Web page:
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Disney, CBS and Viacom Lend Names to Brief Opposing Defense of Marriage Act

The Walt Disney Co., Viacom and CBS Corp. are among the hundreds of companies that signed on to an amicus brief opposing the Defense of Marriage Act, which will come before the Supreme Court along with the Proposition 8 case in late March.

Also signing the brief were Wasserman Media Group,
Electronic Arts, Google, Facebook, Twitter and the Jim Henson Co.

A central argument is that denial of same-sex marriage benefits at the
federal level puts an undue burden on companies, because of the
conflicting web of laws from state to state.

“It puts us, as employers, to unnecessary cost and administrative complexity, and regardless of our business or professional judgment forces us to treat one class of our lawfully married employees differently than another, when our success depends upon the welfare and morale of all employees,” the brief reads.

Spokesmen for Disney and CBS had no comment, and a spokesman for Viacom had no immediate comment.

A group of companies also filed an amicus brief opposing Proposition 8, but no media comglomerates were among them. The 100 or so companies that did sign included Google, Facebook, Verizon, Cablevision and the Jim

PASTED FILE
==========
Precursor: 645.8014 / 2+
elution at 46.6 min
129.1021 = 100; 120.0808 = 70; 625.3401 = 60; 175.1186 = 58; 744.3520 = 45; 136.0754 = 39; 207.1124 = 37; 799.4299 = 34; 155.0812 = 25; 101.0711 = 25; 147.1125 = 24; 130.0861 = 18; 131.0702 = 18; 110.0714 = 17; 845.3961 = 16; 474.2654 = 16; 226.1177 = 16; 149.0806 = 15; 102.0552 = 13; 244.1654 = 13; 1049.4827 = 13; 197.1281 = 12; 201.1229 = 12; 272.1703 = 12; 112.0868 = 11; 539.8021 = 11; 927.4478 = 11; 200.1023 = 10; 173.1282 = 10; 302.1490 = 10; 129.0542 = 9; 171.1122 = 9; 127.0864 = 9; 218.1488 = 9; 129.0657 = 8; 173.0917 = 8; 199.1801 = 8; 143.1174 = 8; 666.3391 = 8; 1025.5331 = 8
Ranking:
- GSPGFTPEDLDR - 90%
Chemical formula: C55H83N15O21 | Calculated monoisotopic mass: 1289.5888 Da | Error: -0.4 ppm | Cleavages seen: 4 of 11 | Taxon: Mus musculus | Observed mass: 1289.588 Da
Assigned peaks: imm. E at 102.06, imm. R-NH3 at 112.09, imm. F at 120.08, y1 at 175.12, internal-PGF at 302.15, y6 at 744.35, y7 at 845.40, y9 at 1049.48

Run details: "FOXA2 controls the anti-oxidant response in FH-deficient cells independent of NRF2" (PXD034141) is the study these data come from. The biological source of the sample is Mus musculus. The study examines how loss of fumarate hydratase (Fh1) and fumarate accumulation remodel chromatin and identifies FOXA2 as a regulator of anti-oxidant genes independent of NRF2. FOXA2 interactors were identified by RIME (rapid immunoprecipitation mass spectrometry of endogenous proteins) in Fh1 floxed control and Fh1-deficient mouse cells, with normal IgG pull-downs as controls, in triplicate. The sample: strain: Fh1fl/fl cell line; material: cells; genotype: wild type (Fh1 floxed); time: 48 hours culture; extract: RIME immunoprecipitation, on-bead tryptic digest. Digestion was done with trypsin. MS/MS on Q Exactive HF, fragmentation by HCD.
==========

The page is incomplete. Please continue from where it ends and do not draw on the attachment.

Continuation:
Henson Co.

The brief characterizes California’s ban on same-sex marriage as an hindrance to recruitment as well as affecting morale. “No matter how welcoming the corporate culture, it cannot overcome the societal stigma institutionalized by Proposition 8 and similar laws,” the brief against Prop 8 states. “That stigma dehumanizes; it deprives gay men and lesbians of the solidity of married family life that heterosexuals take for granted and makes it more difficult for gay men and lesbians to perform at the highest level in the workplace. Such laws also make it difficult to recruit, hire, and retain some of the top employees who choose not to live in states where they are relegated to second-class-citizen status and prefer instead other states (or countries)—where amici may not have offices or open positions—where their fundamental right to marry is recognized.”

As unusual as the participation of the companies in a civil rights case is, corporate America has generally been ahead of the curve compared to federal and state government entities when it comes to recognition of same-sex couples. It was unclear why the same media companies didn’t sign on to the Prop 8 briefs. They generally refrained from lending their names or financial support during the campaign against Proposition 8 in 2008.

The companies’ Prop 8 amicus brief is here.

The companies’ DOMA
brief is here.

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